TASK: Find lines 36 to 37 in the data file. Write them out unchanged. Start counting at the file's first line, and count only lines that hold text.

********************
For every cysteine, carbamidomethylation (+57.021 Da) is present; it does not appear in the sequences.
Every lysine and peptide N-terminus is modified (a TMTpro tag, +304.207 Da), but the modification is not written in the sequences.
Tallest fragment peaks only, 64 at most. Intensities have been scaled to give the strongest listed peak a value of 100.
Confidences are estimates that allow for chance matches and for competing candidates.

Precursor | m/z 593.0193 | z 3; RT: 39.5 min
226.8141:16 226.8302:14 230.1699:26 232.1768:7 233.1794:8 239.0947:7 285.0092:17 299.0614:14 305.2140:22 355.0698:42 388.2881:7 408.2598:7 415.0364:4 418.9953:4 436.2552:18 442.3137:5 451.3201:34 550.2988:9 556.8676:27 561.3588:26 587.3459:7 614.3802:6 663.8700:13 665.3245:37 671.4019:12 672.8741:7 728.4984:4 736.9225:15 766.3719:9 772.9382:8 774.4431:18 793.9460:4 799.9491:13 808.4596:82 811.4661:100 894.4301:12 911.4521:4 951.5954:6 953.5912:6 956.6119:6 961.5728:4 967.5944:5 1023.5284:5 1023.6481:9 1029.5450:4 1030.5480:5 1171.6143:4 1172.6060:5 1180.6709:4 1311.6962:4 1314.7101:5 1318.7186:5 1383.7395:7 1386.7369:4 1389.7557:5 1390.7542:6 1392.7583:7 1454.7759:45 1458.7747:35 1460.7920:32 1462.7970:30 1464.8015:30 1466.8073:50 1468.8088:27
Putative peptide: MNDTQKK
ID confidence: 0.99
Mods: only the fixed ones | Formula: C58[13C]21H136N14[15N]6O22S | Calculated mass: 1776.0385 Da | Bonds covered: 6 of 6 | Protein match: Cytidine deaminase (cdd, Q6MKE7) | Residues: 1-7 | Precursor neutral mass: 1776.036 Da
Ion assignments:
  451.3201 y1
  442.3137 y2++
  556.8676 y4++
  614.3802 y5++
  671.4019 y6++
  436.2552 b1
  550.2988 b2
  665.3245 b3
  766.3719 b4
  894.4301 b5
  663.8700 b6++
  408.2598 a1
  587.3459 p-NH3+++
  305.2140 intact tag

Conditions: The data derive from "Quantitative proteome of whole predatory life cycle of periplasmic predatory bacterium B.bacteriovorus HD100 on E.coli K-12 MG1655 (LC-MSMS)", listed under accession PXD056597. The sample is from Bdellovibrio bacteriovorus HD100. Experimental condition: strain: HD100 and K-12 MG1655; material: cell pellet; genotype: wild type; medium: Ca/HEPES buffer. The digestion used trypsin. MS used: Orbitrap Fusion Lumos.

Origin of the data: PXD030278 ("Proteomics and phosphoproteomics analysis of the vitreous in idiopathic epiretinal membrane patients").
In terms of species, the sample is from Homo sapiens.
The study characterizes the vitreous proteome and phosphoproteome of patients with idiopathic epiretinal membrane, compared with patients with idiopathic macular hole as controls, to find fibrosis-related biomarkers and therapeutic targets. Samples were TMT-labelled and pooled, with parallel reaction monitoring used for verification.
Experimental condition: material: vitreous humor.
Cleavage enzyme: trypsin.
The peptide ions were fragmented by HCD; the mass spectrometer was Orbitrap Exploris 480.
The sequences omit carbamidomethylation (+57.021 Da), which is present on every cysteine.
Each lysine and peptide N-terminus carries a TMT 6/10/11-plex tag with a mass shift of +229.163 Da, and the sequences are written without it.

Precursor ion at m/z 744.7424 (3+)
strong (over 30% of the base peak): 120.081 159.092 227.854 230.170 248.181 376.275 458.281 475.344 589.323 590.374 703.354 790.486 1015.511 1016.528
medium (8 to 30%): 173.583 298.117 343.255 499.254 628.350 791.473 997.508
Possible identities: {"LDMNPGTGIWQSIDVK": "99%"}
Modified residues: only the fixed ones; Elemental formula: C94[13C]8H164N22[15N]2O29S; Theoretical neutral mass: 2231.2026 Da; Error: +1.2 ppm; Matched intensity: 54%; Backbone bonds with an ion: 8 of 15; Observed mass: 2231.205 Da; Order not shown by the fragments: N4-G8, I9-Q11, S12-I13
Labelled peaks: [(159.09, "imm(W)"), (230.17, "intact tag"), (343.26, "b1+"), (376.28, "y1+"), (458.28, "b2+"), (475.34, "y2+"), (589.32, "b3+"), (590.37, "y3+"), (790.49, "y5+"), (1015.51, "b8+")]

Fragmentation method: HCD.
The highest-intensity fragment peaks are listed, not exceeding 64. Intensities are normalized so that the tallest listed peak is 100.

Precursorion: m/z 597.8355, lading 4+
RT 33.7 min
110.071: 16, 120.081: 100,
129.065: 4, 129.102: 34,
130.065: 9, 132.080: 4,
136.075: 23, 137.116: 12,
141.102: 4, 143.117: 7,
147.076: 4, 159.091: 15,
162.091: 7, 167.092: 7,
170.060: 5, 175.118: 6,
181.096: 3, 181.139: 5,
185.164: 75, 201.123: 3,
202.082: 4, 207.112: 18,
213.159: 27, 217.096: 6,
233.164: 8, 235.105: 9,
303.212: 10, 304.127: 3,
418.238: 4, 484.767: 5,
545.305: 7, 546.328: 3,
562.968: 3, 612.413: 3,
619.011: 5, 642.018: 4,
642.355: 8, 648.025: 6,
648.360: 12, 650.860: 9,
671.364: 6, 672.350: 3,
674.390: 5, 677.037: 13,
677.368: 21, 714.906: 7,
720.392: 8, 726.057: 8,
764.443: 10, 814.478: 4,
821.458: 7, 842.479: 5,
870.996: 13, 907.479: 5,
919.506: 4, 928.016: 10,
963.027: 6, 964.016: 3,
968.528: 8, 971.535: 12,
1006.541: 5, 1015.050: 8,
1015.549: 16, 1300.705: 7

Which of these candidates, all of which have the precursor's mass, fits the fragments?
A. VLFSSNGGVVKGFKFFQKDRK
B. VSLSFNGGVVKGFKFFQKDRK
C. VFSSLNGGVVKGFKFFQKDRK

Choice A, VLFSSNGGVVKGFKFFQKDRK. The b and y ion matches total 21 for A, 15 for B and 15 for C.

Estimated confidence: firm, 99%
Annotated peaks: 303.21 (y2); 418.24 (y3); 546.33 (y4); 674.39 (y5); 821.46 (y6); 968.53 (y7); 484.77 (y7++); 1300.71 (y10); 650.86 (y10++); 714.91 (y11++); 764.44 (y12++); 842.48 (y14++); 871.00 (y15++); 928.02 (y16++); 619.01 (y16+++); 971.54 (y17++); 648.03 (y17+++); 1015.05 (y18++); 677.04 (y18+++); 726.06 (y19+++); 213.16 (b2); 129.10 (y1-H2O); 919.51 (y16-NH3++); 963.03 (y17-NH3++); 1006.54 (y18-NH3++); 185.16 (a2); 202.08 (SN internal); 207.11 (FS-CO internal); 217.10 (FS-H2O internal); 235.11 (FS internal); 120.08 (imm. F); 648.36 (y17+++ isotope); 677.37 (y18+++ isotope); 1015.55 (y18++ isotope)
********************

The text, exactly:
medium (8 to 30%): 173.583 298.117 343.255 499.254 628.350 791.473 997.508
Possible identities: {"LDMNPGTGIWQSIDVK": "99%"}